Mr. Whipple died yesterday.
If you grew up in the 20 years that spanned the mid-1960s to the mid-1980s and you watched t.v., Mr. Whipple was a staple in American advertising. He was the guy who told you "not to squeeze the Charmin" toilet paper, then would be caught doing it himself. He personified "do as I say, not as I do."
Who among us as kids didn't run around saying "Don't squeeze the Charmin" every time we went to the grocery store with mom or dad? The impact of the Charmin campaign on consumer choice in bathroom tissue was--and remains--unprecedented for manufacturers of toilet paper. Charmin is the gold standard as the softest, fluffiest, kindest, and gentlest bummy waddy out there. It's also the most controversial for the amount of virgin tree fiber it requires to make a product that's going to get flushed. As one environmental group put it, we're flushing the boreal forest straight down the toilet when we use Charmin.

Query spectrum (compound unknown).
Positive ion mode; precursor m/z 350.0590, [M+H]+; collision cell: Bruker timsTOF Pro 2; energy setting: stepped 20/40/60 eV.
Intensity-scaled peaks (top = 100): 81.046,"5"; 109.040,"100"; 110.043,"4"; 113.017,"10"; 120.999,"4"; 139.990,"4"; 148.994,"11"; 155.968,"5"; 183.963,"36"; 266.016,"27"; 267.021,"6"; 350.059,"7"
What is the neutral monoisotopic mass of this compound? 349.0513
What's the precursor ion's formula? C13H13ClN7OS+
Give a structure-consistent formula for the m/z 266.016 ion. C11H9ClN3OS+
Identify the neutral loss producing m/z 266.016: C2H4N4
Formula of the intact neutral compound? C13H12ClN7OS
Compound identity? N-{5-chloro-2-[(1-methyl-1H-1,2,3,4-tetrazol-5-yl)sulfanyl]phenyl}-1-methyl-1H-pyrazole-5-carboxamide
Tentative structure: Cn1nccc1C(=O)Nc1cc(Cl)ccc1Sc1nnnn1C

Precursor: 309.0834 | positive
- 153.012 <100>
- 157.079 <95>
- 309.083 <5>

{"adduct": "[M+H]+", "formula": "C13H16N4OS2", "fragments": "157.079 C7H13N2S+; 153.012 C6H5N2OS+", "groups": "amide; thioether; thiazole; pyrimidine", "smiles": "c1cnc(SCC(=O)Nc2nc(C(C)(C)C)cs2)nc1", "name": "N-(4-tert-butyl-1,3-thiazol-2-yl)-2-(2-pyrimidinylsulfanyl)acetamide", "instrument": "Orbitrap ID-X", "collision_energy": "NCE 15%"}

But this isn't about the toilet paper consuming habits of tussy-sensitive Americans. This is about a man who became an icon by being a curmudgeonly, lovable disciplinarian (and closet scofflaw) of toilet paper squeezers everywhere. Rest in peace, Mr. Whipple. I hope your cloud in heaven is squeezably soft, gentle on your skin, and environmentally correct.
Video clip courtesy of YouTube